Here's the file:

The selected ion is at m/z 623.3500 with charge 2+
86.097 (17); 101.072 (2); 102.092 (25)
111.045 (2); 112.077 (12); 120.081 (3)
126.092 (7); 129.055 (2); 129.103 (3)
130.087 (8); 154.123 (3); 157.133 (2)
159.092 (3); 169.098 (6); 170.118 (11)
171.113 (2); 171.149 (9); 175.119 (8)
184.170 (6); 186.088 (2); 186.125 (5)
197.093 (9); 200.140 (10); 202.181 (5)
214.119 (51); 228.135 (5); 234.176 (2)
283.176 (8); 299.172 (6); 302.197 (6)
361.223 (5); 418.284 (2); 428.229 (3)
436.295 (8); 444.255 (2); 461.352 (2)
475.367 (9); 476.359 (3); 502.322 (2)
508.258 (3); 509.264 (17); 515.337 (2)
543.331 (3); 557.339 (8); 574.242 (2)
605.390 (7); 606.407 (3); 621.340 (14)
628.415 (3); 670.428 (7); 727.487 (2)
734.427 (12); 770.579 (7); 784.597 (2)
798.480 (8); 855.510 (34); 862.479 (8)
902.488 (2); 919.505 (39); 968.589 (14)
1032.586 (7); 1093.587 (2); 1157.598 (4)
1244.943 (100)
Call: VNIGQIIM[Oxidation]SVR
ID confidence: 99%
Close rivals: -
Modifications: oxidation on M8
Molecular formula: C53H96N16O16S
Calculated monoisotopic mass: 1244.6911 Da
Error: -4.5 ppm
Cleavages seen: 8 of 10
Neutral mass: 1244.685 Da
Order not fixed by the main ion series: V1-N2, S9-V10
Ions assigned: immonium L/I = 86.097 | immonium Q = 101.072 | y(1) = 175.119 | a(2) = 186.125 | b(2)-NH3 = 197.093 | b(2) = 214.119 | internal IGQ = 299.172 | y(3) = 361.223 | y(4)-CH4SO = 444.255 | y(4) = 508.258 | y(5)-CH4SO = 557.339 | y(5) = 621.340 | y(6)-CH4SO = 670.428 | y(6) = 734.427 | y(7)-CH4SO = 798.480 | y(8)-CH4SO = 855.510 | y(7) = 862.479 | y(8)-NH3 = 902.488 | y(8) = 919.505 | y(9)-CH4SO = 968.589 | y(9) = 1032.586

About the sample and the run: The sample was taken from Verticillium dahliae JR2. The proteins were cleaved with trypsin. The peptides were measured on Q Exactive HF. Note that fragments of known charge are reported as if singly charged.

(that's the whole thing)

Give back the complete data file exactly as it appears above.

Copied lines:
The selected ion is at m/z 623.3500 with charge 2+
86.097 (17); 101.072 (2); 102.092 (25)
111.045 (2); 112.077 (12); 120.081 (3)
126.092 (7); 129.055 (2); 129.103 (3)
130.087 (8); 154.123 (3); 157.133 (2)
159.092 (3); 169.098 (6); 170.118 (11)
171.113 (2); 171.149 (9); 175.119 (8)
184.170 (6); 186.088 (2); 186.125 (5)
197.093 (9); 200.140 (10); 202.181 (5)
214.119 (51); 228.135 (5); 234.176 (2)
283.176 (8); 299.172 (6); 302.197 (6)
361.223 (5); 418.284 (2); 428.229 (3)
436.295 (8); 444.255 (2); 461.352 (2)
475.367 (9); 476.359 (3); 502.322 (2)
508.258 (3); 509.264 (17); 515.337 (2)
543.331 (3); 557.339 (8); 574.242 (2)
605.390 (7); 606.407 (3); 621.340 (14)
628.415 (3); 670.428 (7); 727.487 (2)
734.427 (12); 770.579 (7); 784.597 (2)
798.480 (8); 855.510 (34); 862.479 (8)
902.488 (2); 919.505 (39); 968.589 (14)
1032.586 (7); 1093.587 (2); 1157.598 (4)
1244.943 (100)
Call: VNIGQIIM[Oxidation]SVR
ID confidence: 99%
Close rivals: -
Modifications: oxidation on M8
Molecular formula: C53H96N16O16S
Calculated monoisotopic mass: 1244.6911 Da
Error: -4.5 ppm
Cleavages seen: 8 of 10
Neutral mass: 1244.685 Da
Order not fixed by the main ion series: V1-N2, S9-V10
Ions assigned: immonium L/I = 86.097 | immonium Q = 101.072 | y(1) = 175.119 | a(2) = 186.125 | b(2)-NH3 = 197.093 | b(2) = 214.119 | internal IGQ = 299.172 | y(3) = 361.223 | y(4)-CH4SO = 444.255 | y(4) = 508.258 | y(5)-CH4SO = 557.339 | y(5) = 621.340 | y(6)-CH4SO = 670.428 | y(6) = 734.427 | y(7)-CH4SO = 798.480 | y(8)-CH4SO = 855.510 | y(7) = 862.479 | y(8)-NH3 = 902.488 | y(8) = 919.505 | y(9)-CH4SO = 968.589 | y(9) = 1032.586

About the sample and the run: The sample was taken from Verticillium dahliae JR2. The proteins were cleaved with trypsin. The peptides were measured on Q Exactive HF. Note that fragments of known charge are reported as if singly charged.